In practice, the terms blended, hybrid and hyflex, are really being used by institutions to define the nature of their ‘product’, rather than the nature of the learning experience. Institutions choose to package what they sell under different labels, it’s a marketing pitch, “now with added webinars” or “now with extra VLE resources available”. Some senior managers have assumed the opportunities for off-campus communication engagement in the internet era represent a new alternative pedagogy. In reality, the ‘alternative’ pedagogies have always been there. There have always been skilled faculty who reached beyond the lecture or seminar room and engaged learners in their own context. Designing courses that are suitable for open navigation is counter-intuitive for most institutions. The focus has been on designing a learning pathway, not pathways. It’s easier for institutions that way.

What has changed since 2011 is the range of communication technologies available for learners to choose, or not choose, to interact with content, experiences and each other. Courseware in my view can, and should, be designed with open navigation, open pathways, so a learner can choose how they want to arrive at a preconceived set of outcomes. We can provide an optimal route to success for the less adventurous, but choice empowers. Essentially, learners can differentiate their journey from others based on their context and personal needs. Hey, why don’t we use the term ‘differentiated learning’… although that sounds familiar. Wonder if anyone has used that term before? Forgive my sarcasm, but I do wonder whether we need to find new language to describe the aspirations for our courseware as it is experienced by learners.

If we acknowledge that everything is to some extent blended, then what term would encourage courses to be designed to enable learning journeys suitable for personalisation by the learner. Differentiated learning is the best I’ve got.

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Lots of blogs are declaring the ‘new’ trends in e-learning for 2022. There is nothing truly new in most of these. The difficulty with trends is they frequently draw from the ‘thought-osphere’, rate than from emergent practice. One of these trends predicted for 2022 is ‘adaptive learning’.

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This ‘trend’ has been around for well over a decade and still cannot gain significant traction. Few would disagree that learning should be personalised to the largest degree possible to ensure motivation and relevance for the learner. Adaptive learning is the notion that we can tailor learning for the individual based on past performance and the ultimate direction. A little like the way an intelligent GPS navigation system for your car can suggest alternative routes when you take a wrong turn.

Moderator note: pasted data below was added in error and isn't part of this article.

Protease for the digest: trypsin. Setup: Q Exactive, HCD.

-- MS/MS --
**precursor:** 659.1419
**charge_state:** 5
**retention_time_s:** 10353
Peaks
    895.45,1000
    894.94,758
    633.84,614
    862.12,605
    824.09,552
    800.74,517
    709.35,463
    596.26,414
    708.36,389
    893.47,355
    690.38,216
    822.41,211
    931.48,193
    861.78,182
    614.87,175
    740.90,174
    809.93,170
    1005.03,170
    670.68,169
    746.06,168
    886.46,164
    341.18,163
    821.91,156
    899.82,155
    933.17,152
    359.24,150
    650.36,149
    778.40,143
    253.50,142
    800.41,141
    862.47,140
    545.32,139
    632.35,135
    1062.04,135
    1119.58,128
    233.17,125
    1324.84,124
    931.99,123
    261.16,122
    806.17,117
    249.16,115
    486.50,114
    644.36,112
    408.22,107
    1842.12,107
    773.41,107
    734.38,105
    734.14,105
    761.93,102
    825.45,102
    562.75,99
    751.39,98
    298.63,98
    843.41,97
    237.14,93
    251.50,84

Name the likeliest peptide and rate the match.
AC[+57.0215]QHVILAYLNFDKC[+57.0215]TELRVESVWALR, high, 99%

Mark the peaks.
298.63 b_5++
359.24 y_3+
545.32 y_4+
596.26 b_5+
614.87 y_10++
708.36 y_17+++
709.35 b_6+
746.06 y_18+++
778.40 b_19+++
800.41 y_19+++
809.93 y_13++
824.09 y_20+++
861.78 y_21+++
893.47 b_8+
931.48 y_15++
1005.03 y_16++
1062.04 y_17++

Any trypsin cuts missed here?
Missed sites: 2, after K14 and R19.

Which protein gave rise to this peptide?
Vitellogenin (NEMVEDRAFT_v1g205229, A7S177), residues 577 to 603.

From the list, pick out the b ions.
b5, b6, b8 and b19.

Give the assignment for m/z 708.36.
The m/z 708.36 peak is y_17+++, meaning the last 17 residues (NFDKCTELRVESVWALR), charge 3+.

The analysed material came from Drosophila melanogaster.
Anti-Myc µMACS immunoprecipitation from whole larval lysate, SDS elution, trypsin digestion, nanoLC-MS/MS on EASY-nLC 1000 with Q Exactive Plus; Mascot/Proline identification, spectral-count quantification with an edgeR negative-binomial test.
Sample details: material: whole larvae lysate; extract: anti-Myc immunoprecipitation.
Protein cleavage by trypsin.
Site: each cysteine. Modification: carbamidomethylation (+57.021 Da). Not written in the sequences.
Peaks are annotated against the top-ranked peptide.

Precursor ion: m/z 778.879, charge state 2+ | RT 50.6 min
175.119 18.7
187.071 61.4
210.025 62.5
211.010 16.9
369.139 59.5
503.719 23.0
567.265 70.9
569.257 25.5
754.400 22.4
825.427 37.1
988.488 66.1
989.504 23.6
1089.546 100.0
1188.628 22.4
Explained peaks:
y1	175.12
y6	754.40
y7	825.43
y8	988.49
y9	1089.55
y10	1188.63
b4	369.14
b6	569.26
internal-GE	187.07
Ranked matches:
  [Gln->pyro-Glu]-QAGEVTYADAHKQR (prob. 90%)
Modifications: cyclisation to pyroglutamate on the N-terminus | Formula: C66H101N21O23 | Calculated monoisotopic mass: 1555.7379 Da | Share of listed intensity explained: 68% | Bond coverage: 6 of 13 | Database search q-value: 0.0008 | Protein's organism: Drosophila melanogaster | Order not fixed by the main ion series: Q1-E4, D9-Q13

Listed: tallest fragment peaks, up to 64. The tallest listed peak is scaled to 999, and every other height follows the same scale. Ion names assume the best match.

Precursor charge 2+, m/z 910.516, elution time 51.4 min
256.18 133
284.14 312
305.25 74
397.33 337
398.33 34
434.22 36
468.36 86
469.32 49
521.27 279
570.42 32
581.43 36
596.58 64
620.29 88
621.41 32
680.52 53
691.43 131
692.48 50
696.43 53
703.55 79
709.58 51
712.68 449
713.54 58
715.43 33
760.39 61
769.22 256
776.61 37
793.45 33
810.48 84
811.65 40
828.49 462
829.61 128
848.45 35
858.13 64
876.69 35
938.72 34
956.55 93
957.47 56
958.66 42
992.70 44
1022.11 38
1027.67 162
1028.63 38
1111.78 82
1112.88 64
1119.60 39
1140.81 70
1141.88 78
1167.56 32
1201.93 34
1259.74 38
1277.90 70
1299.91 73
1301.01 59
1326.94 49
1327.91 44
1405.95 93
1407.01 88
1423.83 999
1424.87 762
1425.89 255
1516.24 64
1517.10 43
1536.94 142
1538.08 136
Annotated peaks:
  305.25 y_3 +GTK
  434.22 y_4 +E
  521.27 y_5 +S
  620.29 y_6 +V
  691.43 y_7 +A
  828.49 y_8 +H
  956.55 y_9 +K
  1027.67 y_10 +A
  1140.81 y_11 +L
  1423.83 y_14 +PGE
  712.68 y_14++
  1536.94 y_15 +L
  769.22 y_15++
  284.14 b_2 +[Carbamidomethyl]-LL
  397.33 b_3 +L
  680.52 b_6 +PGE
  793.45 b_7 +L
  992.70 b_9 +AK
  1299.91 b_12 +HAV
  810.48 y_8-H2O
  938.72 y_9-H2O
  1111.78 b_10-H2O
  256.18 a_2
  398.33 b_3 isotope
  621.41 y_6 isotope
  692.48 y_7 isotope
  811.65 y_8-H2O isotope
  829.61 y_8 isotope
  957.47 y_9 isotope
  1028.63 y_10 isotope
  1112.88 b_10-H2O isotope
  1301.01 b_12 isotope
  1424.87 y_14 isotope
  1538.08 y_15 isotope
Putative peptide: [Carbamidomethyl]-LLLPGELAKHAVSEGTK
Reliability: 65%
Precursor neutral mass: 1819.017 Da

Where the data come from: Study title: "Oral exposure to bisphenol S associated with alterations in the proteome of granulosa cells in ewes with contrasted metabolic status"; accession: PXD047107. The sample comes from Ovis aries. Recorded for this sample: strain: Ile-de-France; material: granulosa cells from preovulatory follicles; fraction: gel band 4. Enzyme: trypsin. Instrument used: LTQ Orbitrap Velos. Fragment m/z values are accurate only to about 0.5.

Educators have long implemented adaptive learning strategies in face-to-face contexts, usually as differentiated teaching practices. Teachers will tell you that for this strategy to be effective, class sizes need to be small and that you need to know your students at a human level. Knowing not just that they struggle with numerical concepts, but also that they enjoy music, or sports, so that we can pose exemplars as problems in a language that is meaningful to that learner. Differentiated teaching is highly personalised.

In contrast, adaptive learning systems, which are based on the interactions individuals have with computer based learning activities, simply cannot consider the societal influences, the personal likes and dislikes, of the individual. Sophisticated adaptive systems allow the learner to be presented with alternative phrasing of a problem if they appear to misunderstand instructions, or to be presented them with simpler versions of tasks if the initial one appears to be too difficult.

Adaptive systems are limited to the domain of knowledge acquisition, learning stuff, and some lower cognitive skill development. Essentially, adaptive learning is an old-style computer-based training (CBT) course on steroids. Facts and cognitive processes are important, and delivering up examples that are appropriately positioned to stretch the learner is a good thing. We should all understand, however, that the technology lags way behind the aspirations of teachers. It is a far cry from personalising learning.

Personalised learning is best enabled by situating learning experiences within the social context in which the learner lives and works. Allowing the learner to design their own responses to assessment tasks, to generate personalised evidence of their learning and relate their learning to their real lives. True personalised learning is essential for four domains of educational objectives, affective, psychomotor, interpersonal and the intrapersonal (meta-cognitive), for the factual knowledge ‘stuff’ and some cognitive skills there are, or may be, adaptive learning systems.

Unfortunately for budget-holders and institutional leaders, personalised learning requires a staff-student ratio that defies current budgets and, my particular interest, carefully crafted curriculum, programme and course design. For some, it appears to be worth investing in ‘automated’ learning systems, sold on the promise of responding directly to the student’s needs. Systems hyped by the vendors frequently underrepresented the investment needed in designing alternative branching scenarios and associated questions. Most vendors promise banks of questions based on relatively simple algorithms. Until computing power is significantly increased, answers and questions can be truly automated through AI systems, and systems can draw accurate student profiles based on social media and shared data (a worrying possibility for many) adaptive systems will remain a limited tool for specific contexts.